UC Irvine works to bring at-risk Afghan academics fleeing danger to campus and safety
As Afghans flee their home countries in search of a safe port, following the recent takeover of the capital Kabul by Taliban forces, universities embark on a rescue mission to bring in the academics and their families on California college campuses.
A local effort is underway at UC Irvine, where administrators across campus have pledged $ 250,000 to help academics, lawyers, artists and journalists continue their work in places of refuge.
Led by comparative literature professor Jane O. Newman, the campaign includes a local crowdsourcing component that seeks an additional $ 150,000 in community matching funds. The UCI Emergency Response Fund in Afghanistan raised nearly $ 40,000 on Friday.
“There are a lot of Afghan academics, especially women academics, who have obtained a doctorate in the last 20 years, and they have grown up with that possibility, but now they are not allowed to do so,” Newman said in an interview. Wednesday. “If we just abandon these people, what do we think will happen to the United States in the world? “
Newman chairs a unified communications system-wide coordinating committee for Scholars at risk (SAR), an international network of institutions and individuals who work to promote academic freedom, in part, by arranging temporary academic positions at member universities and colleges.
In recent years, many international academics have been invited to participate in the UCI, where they have continued their research, lectured and engaged students in law, international studies and other disciplines.
In addition to simply seeking refuge, Newman said, participants have the opportunity to continue their work, while also enriching the campuses that host them and, more broadly, higher education itself.
Protecting and housing academics fleeing risk is also a way to safeguard the future of higher education in countries that could otherwise suffer huge setbacks as a result of the persecution, imprisonment and death of these people. .
Newman said a classic example of the impact of scholarship preservation is the international effort undertaken after World War II, when German Jewish academics were recruited and made enormous contributions across disciplines.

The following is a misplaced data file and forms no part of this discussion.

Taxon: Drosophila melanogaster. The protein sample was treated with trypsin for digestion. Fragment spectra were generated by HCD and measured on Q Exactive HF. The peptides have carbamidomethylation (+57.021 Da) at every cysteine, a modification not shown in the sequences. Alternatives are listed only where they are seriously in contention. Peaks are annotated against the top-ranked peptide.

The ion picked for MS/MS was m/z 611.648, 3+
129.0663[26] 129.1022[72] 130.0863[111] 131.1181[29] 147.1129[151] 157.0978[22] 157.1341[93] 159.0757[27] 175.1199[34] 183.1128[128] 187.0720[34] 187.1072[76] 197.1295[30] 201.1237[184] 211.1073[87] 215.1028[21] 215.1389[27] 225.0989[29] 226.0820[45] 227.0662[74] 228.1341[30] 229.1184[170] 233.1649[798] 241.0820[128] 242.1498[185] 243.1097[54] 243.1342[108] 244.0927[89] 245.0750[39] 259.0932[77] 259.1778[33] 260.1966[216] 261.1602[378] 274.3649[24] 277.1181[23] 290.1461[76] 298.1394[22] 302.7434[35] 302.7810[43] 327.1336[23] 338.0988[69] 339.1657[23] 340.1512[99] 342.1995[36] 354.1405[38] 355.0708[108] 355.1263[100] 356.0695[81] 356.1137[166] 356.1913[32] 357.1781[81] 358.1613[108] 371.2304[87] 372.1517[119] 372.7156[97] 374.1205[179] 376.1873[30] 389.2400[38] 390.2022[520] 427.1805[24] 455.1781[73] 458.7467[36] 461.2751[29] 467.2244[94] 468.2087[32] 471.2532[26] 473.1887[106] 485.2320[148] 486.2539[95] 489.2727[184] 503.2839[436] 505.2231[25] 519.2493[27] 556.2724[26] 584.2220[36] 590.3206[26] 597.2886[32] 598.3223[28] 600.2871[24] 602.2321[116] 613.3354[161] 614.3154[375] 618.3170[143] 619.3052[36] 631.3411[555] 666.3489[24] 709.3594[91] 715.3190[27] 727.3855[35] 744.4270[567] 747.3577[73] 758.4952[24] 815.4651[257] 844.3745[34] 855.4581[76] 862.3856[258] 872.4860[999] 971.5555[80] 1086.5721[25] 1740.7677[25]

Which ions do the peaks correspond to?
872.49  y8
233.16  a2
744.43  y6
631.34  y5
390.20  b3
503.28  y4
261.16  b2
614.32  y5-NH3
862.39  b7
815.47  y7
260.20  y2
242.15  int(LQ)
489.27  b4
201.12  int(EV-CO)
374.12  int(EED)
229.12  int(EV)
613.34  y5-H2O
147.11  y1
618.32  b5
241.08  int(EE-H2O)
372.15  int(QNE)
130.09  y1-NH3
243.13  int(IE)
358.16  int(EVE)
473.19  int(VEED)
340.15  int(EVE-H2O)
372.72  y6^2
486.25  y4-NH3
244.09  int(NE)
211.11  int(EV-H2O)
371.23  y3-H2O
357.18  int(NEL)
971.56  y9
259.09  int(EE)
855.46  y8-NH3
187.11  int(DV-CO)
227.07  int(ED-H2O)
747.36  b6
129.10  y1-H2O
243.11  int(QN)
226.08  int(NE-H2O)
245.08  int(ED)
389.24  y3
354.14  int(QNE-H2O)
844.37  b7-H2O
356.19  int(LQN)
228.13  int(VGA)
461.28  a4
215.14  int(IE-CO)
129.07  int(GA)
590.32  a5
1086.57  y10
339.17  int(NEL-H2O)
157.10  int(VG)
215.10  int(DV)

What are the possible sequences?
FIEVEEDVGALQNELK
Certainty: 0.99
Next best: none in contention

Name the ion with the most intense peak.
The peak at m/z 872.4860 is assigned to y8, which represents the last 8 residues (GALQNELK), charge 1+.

“They are the future of their country,” she said of the need to protect these emigrants. “If we want to make this world a safer place around the world, we have to invest in higher education everywhere. “
The estimated cost of hosting a single academic, including salary, benefits, accommodation, and in some cases travel and visa assistance, is around $ 100,000. If the UCI’s crowdfunding target is met, the Irvine campus could accommodate at least three people in the coming years.
“If we can take advantage of these various things on 10 campuses, we have 10 or 20 academics, right?” Newman said, referring to similar efforts at other UC campuses, such as UCLA, Berkeley and Santa Cruz.
To attend the community effort is Sadaf Doost, a third-year law student at UC Irvine and an American Afghan whose parents left their own education and livelihood to flee their homeland in the 1980s during the Soviet invasion.
Doost has since worked closely on human rights issues and volunteered to help Afghan, Syrian and Turkish refugees. She recently helped establish Global Advocates for Afghanistan, an initiative that aims to mobilize international advocacy efforts for evacuation and resettlement.
“Education is liberation – this is something my parents and many Afghan and refugee parents in general have really sacrificed, so that their children can have an education and have this autonomy in our lives. ”Doost said.
“Fighting for the Afghan people at the institutional level sends a message to the UC system and other universities,” she continued. “It encourages others to use educational and institutional spaces to advocate for the people in Afghanistan. “
Scholars at Risk and the Institute of International Education’s Scholarship Rescue Fund providing case managers, who perform risk assessments, review resumes and review letters of recommendation to ensure refugees are legitimate, high performing academics and genuinely at risk, Newman said.
With the help of a rich and growing membership network, Scholars at Risk annually provides sanctuary and assistance to approximately 300 academics and other civil society actors from and to countries around the world.
UCI Law Professor David Kaye, who served at the United Nations as Special Rapporteur on the Promotion and Protection of the Right to Freedom of Opinion and Expression, has worked with SAR on related issues academic freedom and so appealed to Newman when he heard about the campus. campaign.
As the latest efforts are made urgently, in response to rapidly evolving situations abroad, Kaye said he hopes UC campuses like the UCI can take a broader view and do of this assistance an integral part of the university system and to create regular funding to keep scientists safe.
“[The University of California system] is one of the leading academic institutions in California, if not the country, ”he added. “For us, defending human rights and the rights of academics, artists and journalists across borders is the kind of position we need to take. “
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